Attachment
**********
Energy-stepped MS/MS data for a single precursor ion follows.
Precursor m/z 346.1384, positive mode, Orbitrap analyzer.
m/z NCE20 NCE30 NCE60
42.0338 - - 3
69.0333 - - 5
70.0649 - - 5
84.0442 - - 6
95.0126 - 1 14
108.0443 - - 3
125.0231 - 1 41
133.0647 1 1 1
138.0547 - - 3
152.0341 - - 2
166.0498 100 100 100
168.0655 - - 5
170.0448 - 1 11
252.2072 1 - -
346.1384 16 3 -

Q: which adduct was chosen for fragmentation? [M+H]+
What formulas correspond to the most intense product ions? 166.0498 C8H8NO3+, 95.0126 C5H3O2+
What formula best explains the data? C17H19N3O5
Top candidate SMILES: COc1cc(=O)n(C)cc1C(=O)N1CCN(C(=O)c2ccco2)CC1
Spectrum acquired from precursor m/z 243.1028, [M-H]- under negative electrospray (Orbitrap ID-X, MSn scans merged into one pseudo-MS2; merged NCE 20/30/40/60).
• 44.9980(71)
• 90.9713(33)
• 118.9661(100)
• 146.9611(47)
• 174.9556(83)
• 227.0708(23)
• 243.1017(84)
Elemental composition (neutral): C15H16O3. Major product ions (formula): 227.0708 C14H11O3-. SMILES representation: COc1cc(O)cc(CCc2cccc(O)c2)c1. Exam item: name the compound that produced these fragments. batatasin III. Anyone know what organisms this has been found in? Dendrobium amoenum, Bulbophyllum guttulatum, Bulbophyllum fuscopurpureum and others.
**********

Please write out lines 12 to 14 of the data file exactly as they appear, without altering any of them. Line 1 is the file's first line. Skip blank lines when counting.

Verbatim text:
138.0547 - - 3
152.0341 - - 2
166.0498 100 100 100